The Pacific War Online Encyclopedia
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Thomas Holcomb was Commandant of the Marine Corps when war broke out in the Pacific. He had played a crucial role in preparing the Corps for amphibious warfare, particularly in supporting Holland Smith's push for better landing craft.
Holcomb accepted a direct commission into the Corps in 1900 and
served with the Atlantic Fleet and in the Philippines and China, becoming fluent in Chinese. An
expert marksman, he was one of the first Marines to participate in
national shooting matches and became the world champion in long-range
shooting. During the First World War, he fought in the Aisne-Marne, St.
Mihiel, and Meuse-Argonne campaigns in France.
He became one of the most decorated officers in the Corps, holding the
Navy Cross, four Silver Stars and a Purple Heart.
Holcomb graduated with distinction from the Command and General
Staff School in June 1925, the Naval
War College in 1931, and the Army
War College in 1932. He served as Commandant of the Marine Corps School
prior to being promoted over a number of senior officers to become the
17th Commandant of the Corps in December 1936. In the spring of 1937 he
expressed his views on leadership to officer candidates at the Basic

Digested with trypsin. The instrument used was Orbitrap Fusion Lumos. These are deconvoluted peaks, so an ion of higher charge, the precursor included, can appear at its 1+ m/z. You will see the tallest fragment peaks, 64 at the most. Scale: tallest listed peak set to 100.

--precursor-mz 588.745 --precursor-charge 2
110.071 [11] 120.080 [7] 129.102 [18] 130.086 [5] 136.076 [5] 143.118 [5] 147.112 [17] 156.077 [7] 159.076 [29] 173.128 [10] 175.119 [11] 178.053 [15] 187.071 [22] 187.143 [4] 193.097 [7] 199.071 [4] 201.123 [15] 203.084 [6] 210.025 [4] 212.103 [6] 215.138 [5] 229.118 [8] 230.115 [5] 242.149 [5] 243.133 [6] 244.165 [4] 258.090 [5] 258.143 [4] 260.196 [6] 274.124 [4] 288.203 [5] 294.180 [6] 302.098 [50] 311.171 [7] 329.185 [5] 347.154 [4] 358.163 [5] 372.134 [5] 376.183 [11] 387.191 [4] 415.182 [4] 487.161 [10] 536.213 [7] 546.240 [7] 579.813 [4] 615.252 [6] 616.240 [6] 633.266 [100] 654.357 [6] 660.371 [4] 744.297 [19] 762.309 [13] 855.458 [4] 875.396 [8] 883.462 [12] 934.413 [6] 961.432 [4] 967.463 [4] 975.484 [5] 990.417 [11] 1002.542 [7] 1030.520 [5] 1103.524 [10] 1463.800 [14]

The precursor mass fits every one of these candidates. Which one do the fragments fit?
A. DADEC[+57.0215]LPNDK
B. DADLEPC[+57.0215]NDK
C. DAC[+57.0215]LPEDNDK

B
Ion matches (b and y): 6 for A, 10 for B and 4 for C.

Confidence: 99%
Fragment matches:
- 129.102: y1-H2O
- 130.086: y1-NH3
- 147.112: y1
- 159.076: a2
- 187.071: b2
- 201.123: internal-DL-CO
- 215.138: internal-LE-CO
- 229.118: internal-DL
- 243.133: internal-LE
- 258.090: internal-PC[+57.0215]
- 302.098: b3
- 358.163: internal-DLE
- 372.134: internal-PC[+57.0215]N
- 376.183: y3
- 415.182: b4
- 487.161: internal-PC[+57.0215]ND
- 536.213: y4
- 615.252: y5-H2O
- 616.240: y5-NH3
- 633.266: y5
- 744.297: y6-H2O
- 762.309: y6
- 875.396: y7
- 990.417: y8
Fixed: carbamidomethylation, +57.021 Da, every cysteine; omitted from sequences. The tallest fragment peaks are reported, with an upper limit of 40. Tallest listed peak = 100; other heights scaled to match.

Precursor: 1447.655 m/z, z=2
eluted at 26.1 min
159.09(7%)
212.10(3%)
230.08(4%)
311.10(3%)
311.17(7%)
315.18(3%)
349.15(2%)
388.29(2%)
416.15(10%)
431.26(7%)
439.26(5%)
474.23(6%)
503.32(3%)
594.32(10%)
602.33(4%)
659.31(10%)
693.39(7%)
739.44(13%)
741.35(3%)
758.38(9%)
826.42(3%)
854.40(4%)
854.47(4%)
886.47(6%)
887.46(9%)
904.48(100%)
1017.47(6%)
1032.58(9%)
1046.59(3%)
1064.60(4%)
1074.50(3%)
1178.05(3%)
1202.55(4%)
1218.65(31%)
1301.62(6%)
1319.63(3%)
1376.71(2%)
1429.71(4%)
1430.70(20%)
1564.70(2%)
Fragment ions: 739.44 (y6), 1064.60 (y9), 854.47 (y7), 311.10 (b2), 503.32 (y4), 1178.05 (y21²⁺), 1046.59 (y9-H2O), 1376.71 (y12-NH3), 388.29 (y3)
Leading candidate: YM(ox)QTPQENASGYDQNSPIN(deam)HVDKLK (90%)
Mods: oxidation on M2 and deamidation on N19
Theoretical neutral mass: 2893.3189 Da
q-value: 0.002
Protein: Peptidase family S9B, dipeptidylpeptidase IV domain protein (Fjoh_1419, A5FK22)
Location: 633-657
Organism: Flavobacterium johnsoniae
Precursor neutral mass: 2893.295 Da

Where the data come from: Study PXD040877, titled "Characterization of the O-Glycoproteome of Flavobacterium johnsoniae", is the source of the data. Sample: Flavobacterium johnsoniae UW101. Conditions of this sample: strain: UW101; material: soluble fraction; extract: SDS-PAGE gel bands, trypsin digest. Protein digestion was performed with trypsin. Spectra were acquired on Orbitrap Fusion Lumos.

School (Hoffman 2001):
There is one characteristic of enlisted men that I especially wish to point out to you, and that is their rapid and accurate appraisal of their officers. You will not for long be able to deceive your men, either with regard to your professional ability or your character.... Every military organization, by virtue of the power of example, is like a mirror in which the commander sees himself reflected. Whether consciously or unconsciously, men take their cue from their officers. If the officer is diligent, his men will strive to exceed him in diligence; if he is thorough they will be thorough; if he is thoughtful of them, they will constantly be seeking opportunities to do something for him.
Holcomb became the first Commandant to reach the rank of lieutenant general, on 20 January 1942, and the first Marine to be promoted to full General, on his retirement on 1 January 1944. His retirement was delayed beyond the regulation retirement age by order of President Roosevelt, in part because the man Holcomb wanted to see as his successor, Alexander Vandegrift, had to take command of I Marine Amphibious Corps after the accidental death of its commander, Charles D. Barrett.
Following his retirement, Holcomb served for several years as U.S. Minister to the Union of South Africa.
||Born in Delaware
||Receives a direct commission
into the Marine Corps
||North Atlantic Fleet
||Legation Guard, Peking
||Legation Guard, Peking|
||Inspector of Target Practice
||Commander, 2 Battalion, 6 Marine Regiment, Quantico
||Deputy commander, 6 Marine Regiment, France|
||Commander, Marine Barracks,
||Command and General Staff School
||Division of Operations and Training
||Commander, Legation Guard, Peking
||Naval War College
||Army War College
||Office of Naval Operations
||Commandant, Marine Corps School
||Dies at New Castle, Delaware
History Division (accessed 2010-7-5)
The Pacific War Online Encyclopedia © 2010, 2012 by Kent G. Budge. Index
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